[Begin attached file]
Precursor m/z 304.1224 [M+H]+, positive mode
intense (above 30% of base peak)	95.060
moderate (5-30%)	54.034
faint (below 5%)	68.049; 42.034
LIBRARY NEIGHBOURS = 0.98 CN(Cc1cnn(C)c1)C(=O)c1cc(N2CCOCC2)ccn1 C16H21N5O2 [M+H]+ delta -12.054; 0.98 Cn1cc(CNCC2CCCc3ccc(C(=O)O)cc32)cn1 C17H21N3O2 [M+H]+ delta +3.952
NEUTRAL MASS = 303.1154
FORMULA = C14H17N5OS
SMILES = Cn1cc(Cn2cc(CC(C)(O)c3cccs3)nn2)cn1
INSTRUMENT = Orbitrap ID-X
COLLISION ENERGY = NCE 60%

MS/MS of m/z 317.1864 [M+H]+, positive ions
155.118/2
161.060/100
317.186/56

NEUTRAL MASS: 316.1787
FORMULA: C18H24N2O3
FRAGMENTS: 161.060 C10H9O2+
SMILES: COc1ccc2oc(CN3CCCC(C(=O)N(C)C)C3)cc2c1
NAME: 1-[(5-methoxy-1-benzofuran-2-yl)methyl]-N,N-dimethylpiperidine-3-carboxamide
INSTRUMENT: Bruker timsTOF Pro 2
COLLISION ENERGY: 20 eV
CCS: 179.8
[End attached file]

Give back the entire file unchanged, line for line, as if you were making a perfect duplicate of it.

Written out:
Precursor m/z 304.1224 [M+H]+, positive mode
intense (above 30% of base peak)	95.060
moderate (5-30%)	54.034
faint (below 5%)	68.049; 42.034
LIBRARY NEIGHBOURS = 0.98 CN(Cc1cnn(C)c1)C(=O)c1cc(N2CCOCC2)ccn1 C16H21N5O2 [M+H]+ delta -12.054; 0.98 Cn1cc(CNCC2CCCc3ccc(C(=O)O)cc32)cn1 C17H21N3O2 [M+H]+ delta +3.952
NEUTRAL MASS = 303.1154
FORMULA = C14H17N5OS
SMILES = Cn1cc(Cn2cc(CC(C)(O)c3cccs3)nn2)cn1
INSTRUMENT = Orbitrap ID-X
COLLISION ENERGY = NCE 60%

MS/MS of m/z 317.1864 [M+H]+, positive ions
155.118/2
161.060/100
317.186/56

NEUTRAL MASS: 316.1787
FORMULA: C18H24N2O3
FRAGMENTS: 161.060 C10H9O2+
SMILES: COc1ccc2oc(CN3CCCC(C(=O)N(C)C)C3)cc2c1
NAME: 1-[(5-methoxy-1-benzofuran-2-yl)methyl]-N,N-dimethylpiperidine-3-carboxamide
INSTRUMENT: Bruker timsTOF Pro 2
COLLISION ENERGY: 20 eV
CCS: 179.8